HISTORY OF FIGS IN SOUTH AFRICA

The production of figs for fresh consumption is a relatively new agricultural practice in South Africa.

Figs produced for drying and processing has a much longer history.  A census conducted by the Deciduous Fruit Board in 1946 found that there were 618,000 fig trees planted, which was 4,6% of the total of 13,344,000 deciduous fruit trees in South Africa. By 1960 this had declined to 73,000 trees or 0,4% of the total whilst other deciduous fruit trees had increased almost 25% to 17,161,000.

The Dried Fruit Board was alarmed at the continuous annual decline but at the time dried figs could be imported already packaged from Turkey for 54 cents per kg while it was paying local farmers 36 cents per kg making the imported figs cheaper at retail.

The DFB together with the canning industry encouraged the Agricultural Research Council to import better varieties to those in production for testing under local conditions in Citrusdal and Robertson. The ARC allocated a budget and imported several new varieties from California in 1970 and 1981. The trial commenced in 1973 and by the time it was concluded in 1991 there was very little interest from the farming community to plant figs for drying or canning.

In the early 1990’s fresh figs, which was for centuries a familiar sight and popular with consumers in countries of production around the Mediterranean Sea, also started being marketed in supermarkets in the UK and EU.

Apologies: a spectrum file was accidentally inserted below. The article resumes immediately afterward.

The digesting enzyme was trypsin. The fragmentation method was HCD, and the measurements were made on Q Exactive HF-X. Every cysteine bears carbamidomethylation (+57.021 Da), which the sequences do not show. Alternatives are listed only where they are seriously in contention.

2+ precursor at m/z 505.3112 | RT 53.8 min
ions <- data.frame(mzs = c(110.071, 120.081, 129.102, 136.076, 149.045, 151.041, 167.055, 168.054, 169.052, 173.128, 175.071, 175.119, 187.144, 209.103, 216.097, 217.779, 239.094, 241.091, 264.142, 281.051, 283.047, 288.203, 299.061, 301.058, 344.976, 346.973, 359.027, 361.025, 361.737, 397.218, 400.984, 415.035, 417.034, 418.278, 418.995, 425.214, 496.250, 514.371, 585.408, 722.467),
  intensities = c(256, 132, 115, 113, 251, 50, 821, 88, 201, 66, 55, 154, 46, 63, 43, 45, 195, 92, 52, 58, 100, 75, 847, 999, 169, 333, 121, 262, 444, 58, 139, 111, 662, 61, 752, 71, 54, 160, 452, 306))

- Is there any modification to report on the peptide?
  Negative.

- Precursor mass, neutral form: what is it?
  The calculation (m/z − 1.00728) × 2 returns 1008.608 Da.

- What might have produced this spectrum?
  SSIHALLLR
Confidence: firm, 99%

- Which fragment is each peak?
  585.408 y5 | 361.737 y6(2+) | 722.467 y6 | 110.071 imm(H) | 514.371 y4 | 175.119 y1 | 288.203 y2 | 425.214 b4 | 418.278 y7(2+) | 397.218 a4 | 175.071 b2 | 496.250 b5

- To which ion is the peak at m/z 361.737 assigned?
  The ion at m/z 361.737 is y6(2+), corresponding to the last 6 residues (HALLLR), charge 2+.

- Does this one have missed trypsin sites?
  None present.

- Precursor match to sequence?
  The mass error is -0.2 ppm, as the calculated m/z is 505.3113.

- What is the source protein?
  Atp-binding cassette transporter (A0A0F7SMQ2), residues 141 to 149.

With this knowledge in the late 1990’s Keith Wilson investigated the feasibility of growing fresh figs in South Africa for export and in 2001 the best varieties from renowned fig expert Pierre Baud’s collection were imported from France and by the end of 2003 the first orchard was planted on Backsberg near Paarl with the first fresh figs exported by Colors to the UK in 2007.

TOTAL EXPORTS FOR 2018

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TONS OF FRESH FIGS

FIG PRODUCTION IN SOUTH AFRICA

With a total of 232 HA in 8 regions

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PRODUCERS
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PERMANENT WORKERS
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SEASONAL & PACKHOUSE WORKERS

Figs are steeped in history, culture and commercialisation and the etymology of the fleshy delight can be seen in culinary masterpieces today. The flesh is often best when eaten fresh though, and a fig a day is not only healthy, but each bite tells a unique story.